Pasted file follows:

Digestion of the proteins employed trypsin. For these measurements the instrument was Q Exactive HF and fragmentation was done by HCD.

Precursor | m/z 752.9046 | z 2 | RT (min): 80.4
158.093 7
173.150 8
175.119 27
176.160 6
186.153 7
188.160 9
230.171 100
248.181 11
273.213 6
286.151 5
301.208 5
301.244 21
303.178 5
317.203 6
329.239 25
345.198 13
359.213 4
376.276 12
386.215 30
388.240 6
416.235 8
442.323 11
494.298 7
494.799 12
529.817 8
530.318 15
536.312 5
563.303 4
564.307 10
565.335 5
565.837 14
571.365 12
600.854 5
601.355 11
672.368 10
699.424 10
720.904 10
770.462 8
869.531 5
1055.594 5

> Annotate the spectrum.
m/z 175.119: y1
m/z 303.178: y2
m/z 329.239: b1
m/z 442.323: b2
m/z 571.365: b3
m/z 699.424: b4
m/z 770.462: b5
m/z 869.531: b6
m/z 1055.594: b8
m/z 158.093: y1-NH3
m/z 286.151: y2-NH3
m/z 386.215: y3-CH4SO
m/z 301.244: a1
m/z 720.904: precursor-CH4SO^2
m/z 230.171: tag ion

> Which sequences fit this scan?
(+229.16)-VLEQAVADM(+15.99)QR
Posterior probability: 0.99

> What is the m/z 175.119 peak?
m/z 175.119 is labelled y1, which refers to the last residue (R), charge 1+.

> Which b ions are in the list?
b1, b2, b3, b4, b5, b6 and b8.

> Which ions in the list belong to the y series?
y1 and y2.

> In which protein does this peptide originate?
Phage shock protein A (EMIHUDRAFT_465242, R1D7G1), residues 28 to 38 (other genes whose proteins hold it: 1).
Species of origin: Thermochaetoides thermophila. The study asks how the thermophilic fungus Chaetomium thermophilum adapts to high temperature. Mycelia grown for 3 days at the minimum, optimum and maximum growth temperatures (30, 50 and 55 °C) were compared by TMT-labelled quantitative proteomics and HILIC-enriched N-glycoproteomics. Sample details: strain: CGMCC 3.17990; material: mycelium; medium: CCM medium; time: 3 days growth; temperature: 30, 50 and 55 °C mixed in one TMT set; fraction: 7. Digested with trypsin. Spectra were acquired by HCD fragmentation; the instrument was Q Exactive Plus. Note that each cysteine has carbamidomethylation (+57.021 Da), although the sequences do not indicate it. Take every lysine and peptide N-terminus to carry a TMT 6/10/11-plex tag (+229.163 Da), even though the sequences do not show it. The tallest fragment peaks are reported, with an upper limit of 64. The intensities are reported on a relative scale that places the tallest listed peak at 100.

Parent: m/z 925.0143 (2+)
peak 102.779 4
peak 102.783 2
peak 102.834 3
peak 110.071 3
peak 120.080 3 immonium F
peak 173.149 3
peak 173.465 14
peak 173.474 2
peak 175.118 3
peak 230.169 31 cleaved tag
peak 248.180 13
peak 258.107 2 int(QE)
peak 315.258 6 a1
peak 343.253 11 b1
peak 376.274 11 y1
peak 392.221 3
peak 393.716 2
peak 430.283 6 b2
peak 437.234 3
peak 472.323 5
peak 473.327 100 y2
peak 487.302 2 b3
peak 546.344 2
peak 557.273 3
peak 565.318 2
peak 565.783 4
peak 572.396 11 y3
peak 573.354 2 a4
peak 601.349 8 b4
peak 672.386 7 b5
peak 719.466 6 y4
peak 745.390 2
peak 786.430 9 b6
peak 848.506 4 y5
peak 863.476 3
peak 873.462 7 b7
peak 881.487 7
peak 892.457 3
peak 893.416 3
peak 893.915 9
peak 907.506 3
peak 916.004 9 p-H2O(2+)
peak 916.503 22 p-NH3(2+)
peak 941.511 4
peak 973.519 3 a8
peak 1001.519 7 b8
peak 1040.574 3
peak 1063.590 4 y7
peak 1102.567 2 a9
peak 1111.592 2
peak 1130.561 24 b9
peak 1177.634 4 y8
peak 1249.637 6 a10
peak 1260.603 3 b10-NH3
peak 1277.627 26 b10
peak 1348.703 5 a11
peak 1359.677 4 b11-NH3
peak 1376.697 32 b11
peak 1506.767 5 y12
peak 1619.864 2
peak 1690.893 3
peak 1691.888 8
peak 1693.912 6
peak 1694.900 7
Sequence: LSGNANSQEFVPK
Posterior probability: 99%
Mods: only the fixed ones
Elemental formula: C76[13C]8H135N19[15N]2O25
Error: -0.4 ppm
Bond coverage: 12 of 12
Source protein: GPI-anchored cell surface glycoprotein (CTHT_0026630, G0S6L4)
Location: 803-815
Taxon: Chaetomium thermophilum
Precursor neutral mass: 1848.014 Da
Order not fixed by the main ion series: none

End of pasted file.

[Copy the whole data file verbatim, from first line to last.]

Digestion of the proteins employed trypsin. For these measurements the instrument was Q Exactive HF and fragmentation was done by HCD.

Precursor | m/z 752.9046 | z 2 | RT (min): 80.4
158.093 7
173.150 8
175.119 27
176.160 6
186.153 7
188.160 9
230.171 100
248.181 11
273.213 6
286.151 5
301.208 5
301.244 21
303.178 5
317.203 6
329.239 25
345.198 13
359.213 4
376.276 12
386.215 30
388.240 6
416.235 8
442.323 11
494.298 7
494.799 12
529.817 8
530.318 15
536.312 5
563.303 4
564.307 10
565.335 5
565.837 14
571.365 12
600.854 5
601.355 11
672.368 10
699.424 10
720.904 10
770.462 8
869.531 5
1055.594 5

> Annotate the spectrum.
m/z 175.119: y1
m/z 303.178: y2
m/z 329.239: b1
m/z 442.323: b2
m/z 571.365: b3
m/z 699.424: b4
m/z 770.462: b5
m/z 869.531: b6
m/z 1055.594: b8
m/z 158.093: y1-NH3
m/z 286.151: y2-NH3
m/z 386.215: y3-CH4SO
m/z 301.244: a1
m/z 720.904: precursor-CH4SO^2
m/z 230.171: tag ion

> Which sequences fit this scan?
(+229.16)-VLEQAVADM(+15.99)QR
Posterior probability: 0.99

> What is the m/z 175.119 peak?
m/z 175.119 is labelled y1, which refers to the last residue (R), charge 1+.

> Which b ions are in the list?
b1, b2, b3, b4, b5, b6 and b8.

> Which ions in the list belong to the y series?
y1 and y2.

> In which protein does this peptide originate?
Phage shock protein A (EMIHUDRAFT_465242, R1D7G1), residues 28 to 38 (other genes whose proteins hold it: 1).
Species of origin: Thermochaetoides thermophila. The study asks how the thermophilic fungus Chaetomium thermophilum adapts to high temperature. Mycelia grown for 3 days at the minimum, optimum and maximum growth temperatures (30, 50 and 55 °C) were compared by TMT-labelled quantitative proteomics and HILIC-enriched N-glycoproteomics. Sample details: strain: CGMCC 3.17990; material: mycelium; medium: CCM medium; time: 3 days growth; temperature: 30, 50 and 55 °C mixed in one TMT set; fraction: 7. Digested with trypsin. Spectra were acquired by HCD fragmentation; the instrument was Q Exactive Plus. Note that each cysteine has carbamidomethylation (+57.021 Da), although the sequences do not indicate it. Take every lysine and peptide N-terminus to carry a TMT 6/10/11-plex tag (+229.163 Da), even though the sequences do not show it. The tallest fragment peaks are reported, with an upper limit of 64. The intensities are reported on a relative scale that places the tallest listed peak at 100.

Parent: m/z 925.0143 (2+)
peak 102.779 4
peak 102.783 2
peak 102.834 3
peak 110.071 3
peak 120.080 3 immonium F
peak 173.149 3
peak 173.465 14
peak 173.474 2
peak 175.118 3
peak 230.169 31 cleaved tag
peak 248.180 13
peak 258.107 2 int(QE)
peak 315.258 6 a1
peak 343.253 11 b1
peak 376.274 11 y1
peak 392.221 3
peak 393.716 2
peak 430.283 6 b2
peak 437.234 3
peak 472.323 5
peak 473.327 100 y2
peak 487.302 2 b3
peak 546.344 2
peak 557.273 3
peak 565.318 2
peak 565.783 4
peak 572.396 11 y3
peak 573.354 2 a4
peak 601.349 8 b4
peak 672.386 7 b5
peak 719.466 6 y4
peak 745.390 2
peak 786.430 9 b6
peak 848.506 4 y5
peak 863.476 3
peak 873.462 7 b7
peak 881.487 7
peak 892.457 3
peak 893.416 3
peak 893.915 9
peak 907.506 3
peak 916.004 9 p-H2O(2+)
peak 916.503 22 p-NH3(2+)
peak 941.511 4
peak 973.519 3 a8
peak 1001.519 7 b8
peak 1040.574 3
peak 1063.590 4 y7
peak 1102.567 2 a9
peak 1111.592 2
peak 1130.561 24 b9
peak 1177.634 4 y8
peak 1249.637 6 a10
peak 1260.603 3 b10-NH3
peak 1277.627 26 b10
peak 1348.703 5 a11
peak 1359.677 4 b11-NH3
peak 1376.697 32 b11
peak 1506.767 5 y12
peak 1619.864 2
peak 1690.893 3
peak 1691.888 8
peak 1693.912 6
peak 1694.900 7
Sequence: LSGNANSQEFVPK
Posterior probability: 99%
Mods: only the fixed ones
Elemental formula: C76[13C]8H135N19[15N]2O25
Error: -0.4 ppm
Bond coverage: 12 of 12
Source protein: GPI-anchored cell surface glycoprotein (CTHT_0026630, G0S6L4)
Location: 803-815
Taxon: Chaetomium thermophilum
Precursor neutral mass: 1848.014 Da
Order not fixed by the main ion series: none